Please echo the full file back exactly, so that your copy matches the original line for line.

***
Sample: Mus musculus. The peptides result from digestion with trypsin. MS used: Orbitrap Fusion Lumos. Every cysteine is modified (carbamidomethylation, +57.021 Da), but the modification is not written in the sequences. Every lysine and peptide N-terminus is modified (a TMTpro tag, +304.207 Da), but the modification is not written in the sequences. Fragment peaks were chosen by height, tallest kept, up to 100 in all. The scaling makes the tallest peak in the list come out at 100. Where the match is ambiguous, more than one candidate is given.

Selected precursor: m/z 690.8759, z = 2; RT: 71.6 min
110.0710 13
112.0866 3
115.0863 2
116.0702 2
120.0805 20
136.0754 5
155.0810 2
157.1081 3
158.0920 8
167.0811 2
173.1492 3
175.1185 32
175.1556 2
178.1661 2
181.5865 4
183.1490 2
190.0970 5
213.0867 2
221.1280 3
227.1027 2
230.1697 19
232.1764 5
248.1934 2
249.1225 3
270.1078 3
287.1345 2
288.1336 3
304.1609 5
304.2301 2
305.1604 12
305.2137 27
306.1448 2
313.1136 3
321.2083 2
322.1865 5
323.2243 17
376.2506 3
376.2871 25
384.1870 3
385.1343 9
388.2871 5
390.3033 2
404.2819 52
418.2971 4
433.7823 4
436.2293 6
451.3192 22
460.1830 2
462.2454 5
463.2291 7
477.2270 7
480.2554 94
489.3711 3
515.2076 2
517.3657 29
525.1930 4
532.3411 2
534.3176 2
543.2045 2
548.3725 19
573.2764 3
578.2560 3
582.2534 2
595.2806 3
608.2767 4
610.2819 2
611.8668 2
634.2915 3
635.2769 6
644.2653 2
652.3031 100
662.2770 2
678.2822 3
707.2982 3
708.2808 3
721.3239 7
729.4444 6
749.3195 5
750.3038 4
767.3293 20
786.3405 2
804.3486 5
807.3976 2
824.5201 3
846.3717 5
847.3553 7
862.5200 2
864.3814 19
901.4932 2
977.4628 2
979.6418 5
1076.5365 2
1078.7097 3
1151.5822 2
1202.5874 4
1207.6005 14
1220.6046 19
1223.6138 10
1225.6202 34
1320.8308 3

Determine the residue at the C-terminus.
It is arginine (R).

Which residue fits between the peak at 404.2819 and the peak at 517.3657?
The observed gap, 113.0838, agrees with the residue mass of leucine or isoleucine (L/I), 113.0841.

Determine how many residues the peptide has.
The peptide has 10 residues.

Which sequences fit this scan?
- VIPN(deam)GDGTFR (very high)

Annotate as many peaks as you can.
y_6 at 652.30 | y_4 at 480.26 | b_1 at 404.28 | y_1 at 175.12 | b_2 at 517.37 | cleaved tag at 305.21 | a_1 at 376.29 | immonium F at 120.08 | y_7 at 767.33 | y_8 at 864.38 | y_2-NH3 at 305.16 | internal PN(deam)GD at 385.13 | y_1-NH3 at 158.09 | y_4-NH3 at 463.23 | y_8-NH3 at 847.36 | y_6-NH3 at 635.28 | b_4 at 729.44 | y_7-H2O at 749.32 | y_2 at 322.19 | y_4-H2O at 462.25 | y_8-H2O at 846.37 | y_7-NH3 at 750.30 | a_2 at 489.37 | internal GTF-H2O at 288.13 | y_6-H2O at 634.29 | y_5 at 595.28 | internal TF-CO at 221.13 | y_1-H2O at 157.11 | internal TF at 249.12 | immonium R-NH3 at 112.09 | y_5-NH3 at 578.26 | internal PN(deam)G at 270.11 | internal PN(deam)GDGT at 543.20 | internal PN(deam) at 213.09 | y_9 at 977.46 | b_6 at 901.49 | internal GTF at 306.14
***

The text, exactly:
Sample: Mus musculus. The peptides result from digestion with trypsin. MS used: Orbitrap Fusion Lumos. Every cysteine is modified (carbamidomethylation, +57.021 Da), but the modification is not written in the sequences. Every lysine and peptide N-terminus is modified (a TMTpro tag, +304.207 Da), but the modification is not written in the sequences. Fragment peaks were chosen by height, tallest kept, up to 100 in all. The scaling makes the tallest peak in the list come out at 100. Where the match is ambiguous, more than one candidate is given.

Selected precursor: m/z 690.8759, z = 2; RT: 71.6 min
110.0710 13
112.0866 3
115.0863 2
116.0702 2
120.0805 20
136.0754 5
155.0810 2
157.1081 3
158.0920 8
167.0811 2
173.1492 3
175.1185 32
175.1556 2
178.1661 2
181.5865 4
183.1490 2
190.0970 5
213.0867 2
221.1280 3
227.1027 2
230.1697 19
232.1764 5
248.1934 2
249.1225 3
270.1078 3
287.1345 2
288.1336 3
304.1609 5
304.2301 2
305.1604 12
305.2137 27
306.1448 2
313.1136 3
321.2083 2
322.1865 5
323.2243 17
376.2506 3
376.2871 25
384.1870 3
385.1343 9
388.2871 5
390.3033 2
404.2819 52
418.2971 4
433.7823 4
436.2293 6
451.3192 22
460.1830 2
462.2454 5
463.2291 7
477.2270 7
480.2554 94
489.3711 3
515.2076 2
517.3657 29
525.1930 4
532.3411 2
534.3176 2
543.2045 2
548.3725 19
573.2764 3
578.2560 3
582.2534 2
595.2806 3
608.2767 4
610.2819 2
611.8668 2
634.2915 3
635.2769 6
644.2653 2
652.3031 100
662.2770 2
678.2822 3
707.2982 3
708.2808 3
721.3239 7
729.4444 6
749.3195 5
750.3038 4
767.3293 20
786.3405 2
804.3486 5
807.3976 2
824.5201 3
846.3717 5
847.3553 7
862.5200 2
864.3814 19
901.4932 2
977.4628 2
979.6418 5
1076.5365 2
1078.7097 3
1151.5822 2
1202.5874 4
1207.6005 14
1220.6046 19
1223.6138 10
1225.6202 34
1320.8308 3

Determine the residue at the C-terminus.
It is arginine (R).

Which residue fits between the peak at 404.2819 and the peak at 517.3657?
The observed gap, 113.0838, agrees with the residue mass of leucine or isoleucine (L/I), 113.0841.

Determine how many residues the peptide has.
The peptide has 10 residues.

Which sequences fit this scan?
- VIPN(deam)GDGTFR (very high)

Annotate as many peaks as you can.
y_6 at 652.30 | y_4 at 480.26 | b_1 at 404.28 | y_1 at 175.12 | b_2 at 517.37 | cleaved tag at 305.21 | a_1 at 376.29 | immonium F at 120.08 | y_7 at 767.33 | y_8 at 864.38 | y_2-NH3 at 305.16 | internal PN(deam)GD at 385.13 | y_1-NH3 at 158.09 | y_4-NH3 at 463.23 | y_8-NH3 at 847.36 | y_6-NH3 at 635.28 | b_4 at 729.44 | y_7-H2O at 749.32 | y_2 at 322.19 | y_4-H2O at 462.25 | y_8-H2O at 846.37 | y_7-NH3 at 750.30 | a_2 at 489.37 | internal GTF-H2O at 288.13 | y_6-H2O at 634.29 | y_5 at 595.28 | internal TF-CO at 221.13 | y_1-H2O at 157.11 | internal TF at 249.12 | immonium R-NH3 at 112.09 | y_5-NH3 at 578.26 | internal PN(deam)G at 270.11 | internal PN(deam)GDGT at 543.20 | internal PN(deam) at 213.09 | y_9 at 977.46 | b_6 at 901.49 | internal GTF at 306.14